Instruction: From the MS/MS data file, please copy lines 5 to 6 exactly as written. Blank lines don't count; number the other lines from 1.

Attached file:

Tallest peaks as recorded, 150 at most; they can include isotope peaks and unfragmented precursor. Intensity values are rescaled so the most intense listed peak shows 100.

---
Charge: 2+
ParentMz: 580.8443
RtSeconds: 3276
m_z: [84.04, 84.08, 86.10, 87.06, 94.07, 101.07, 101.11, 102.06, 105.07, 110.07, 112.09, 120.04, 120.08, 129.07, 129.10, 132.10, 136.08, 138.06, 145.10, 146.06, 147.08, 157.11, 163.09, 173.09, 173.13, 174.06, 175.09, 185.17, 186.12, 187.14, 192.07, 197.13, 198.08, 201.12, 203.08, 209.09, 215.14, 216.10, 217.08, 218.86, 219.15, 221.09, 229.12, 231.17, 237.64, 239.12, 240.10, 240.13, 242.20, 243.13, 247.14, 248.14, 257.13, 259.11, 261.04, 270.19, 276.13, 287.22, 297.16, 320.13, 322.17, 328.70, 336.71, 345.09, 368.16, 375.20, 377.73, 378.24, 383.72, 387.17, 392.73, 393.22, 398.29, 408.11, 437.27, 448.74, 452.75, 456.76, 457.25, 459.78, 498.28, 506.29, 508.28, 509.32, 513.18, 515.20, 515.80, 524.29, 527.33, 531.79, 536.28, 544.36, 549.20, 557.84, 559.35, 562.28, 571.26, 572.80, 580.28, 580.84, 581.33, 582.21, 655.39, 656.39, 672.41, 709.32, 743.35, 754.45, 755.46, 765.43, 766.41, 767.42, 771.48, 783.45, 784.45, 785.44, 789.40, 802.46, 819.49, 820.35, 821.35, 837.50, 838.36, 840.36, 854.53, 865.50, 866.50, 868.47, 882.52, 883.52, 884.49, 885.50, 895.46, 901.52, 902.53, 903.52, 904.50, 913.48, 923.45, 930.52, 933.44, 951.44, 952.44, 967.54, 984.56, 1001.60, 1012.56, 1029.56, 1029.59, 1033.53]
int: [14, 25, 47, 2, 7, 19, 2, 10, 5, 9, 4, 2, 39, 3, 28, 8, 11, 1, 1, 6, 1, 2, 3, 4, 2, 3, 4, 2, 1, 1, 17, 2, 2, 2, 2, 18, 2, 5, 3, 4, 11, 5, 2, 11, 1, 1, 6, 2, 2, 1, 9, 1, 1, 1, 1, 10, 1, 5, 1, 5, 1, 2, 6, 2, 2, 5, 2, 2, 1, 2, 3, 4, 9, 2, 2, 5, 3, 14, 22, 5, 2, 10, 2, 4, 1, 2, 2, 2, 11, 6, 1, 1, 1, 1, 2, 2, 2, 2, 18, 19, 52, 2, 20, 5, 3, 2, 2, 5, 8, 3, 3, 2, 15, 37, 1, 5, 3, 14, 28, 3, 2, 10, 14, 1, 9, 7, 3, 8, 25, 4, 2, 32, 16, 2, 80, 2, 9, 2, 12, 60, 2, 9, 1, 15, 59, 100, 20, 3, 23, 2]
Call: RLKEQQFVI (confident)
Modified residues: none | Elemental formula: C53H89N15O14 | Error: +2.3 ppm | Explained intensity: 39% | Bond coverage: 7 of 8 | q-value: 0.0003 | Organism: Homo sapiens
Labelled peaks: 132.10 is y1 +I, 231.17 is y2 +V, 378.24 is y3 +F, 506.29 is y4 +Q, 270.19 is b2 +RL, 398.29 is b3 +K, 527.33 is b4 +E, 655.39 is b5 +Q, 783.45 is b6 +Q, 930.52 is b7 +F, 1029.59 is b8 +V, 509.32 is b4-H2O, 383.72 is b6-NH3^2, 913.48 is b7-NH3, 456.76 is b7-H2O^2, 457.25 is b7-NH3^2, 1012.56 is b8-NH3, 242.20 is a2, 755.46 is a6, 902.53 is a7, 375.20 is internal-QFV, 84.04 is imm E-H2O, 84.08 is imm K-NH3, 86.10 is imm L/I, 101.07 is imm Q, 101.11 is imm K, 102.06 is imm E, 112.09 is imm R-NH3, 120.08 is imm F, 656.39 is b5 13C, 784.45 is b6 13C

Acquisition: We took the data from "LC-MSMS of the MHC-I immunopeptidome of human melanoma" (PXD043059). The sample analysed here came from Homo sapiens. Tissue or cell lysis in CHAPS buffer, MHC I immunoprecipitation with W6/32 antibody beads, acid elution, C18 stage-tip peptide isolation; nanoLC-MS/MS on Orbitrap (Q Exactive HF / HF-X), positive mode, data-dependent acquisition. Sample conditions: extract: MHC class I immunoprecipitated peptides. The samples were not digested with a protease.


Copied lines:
RtSeconds: 3276
m_z: [84.04, 84.08, 86.10, 87.06, 94.07, 101.07, 101.11, 102.06, 105.07, 110.07, 112.09, 120.04, 120.08, 129.07, 129.10, 132.10, 136.08, 138.06, 145.10, 146.06, 147.08, 157.11, 163.09, 173.09, 173.13, 174.06, 175.09, 185.17, 186.12, 187.14, 192.07, 197.13, 198.08, 201.12, 203.08, 209.09, 215.14, 216.10, 217.08, 218.86, 219.15, 221.09, 229.12, 231.17, 237.64, 239.12, 240.10, 240.13, 242.20, 243.13, 247.14, 248.14, 257.13, 259.11, 261.04, 270.19, 276.13, 287.22, 297.16, 320.13, 322.17, 328.70, 336.71, 345.09, 368.16, 375.20, 377.73, 378.24, 383.72, 387.17, 392.73, 393.22, 398.29, 408.11, 437.27, 448.74, 452.75, 456.76, 457.25, 459.78, 498.28, 506.29, 508.28, 509.32, 513.18, 515.20, 515.80, 524.29, 527.33, 531.79, 536.28, 544.36, 549.20, 557.84, 559.35, 562.28, 571.26, 572.80, 580.28, 580.84, 581.33, 582.21, 655.39, 656.39, 672.41, 709.32, 743.35, 754.45, 755.46, 765.43, 766.41, 767.42, 771.48, 783.45, 784.45, 785.44, 789.40, 802.46, 819.49, 820.35, 821.35, 837.50, 838.36, 840.36, 854.53, 865.50, 866.50, 868.47, 882.52, 883.52, 884.49, 885.50, 895.46, 901.52, 902.53, 903.52, 904.50, 913.48, 923.45, 930.52, 933.44, 951.44, 952.44, 967.54, 984.56, 1001.60, 1012.56, 1029.56, 1029.59, 1033.53]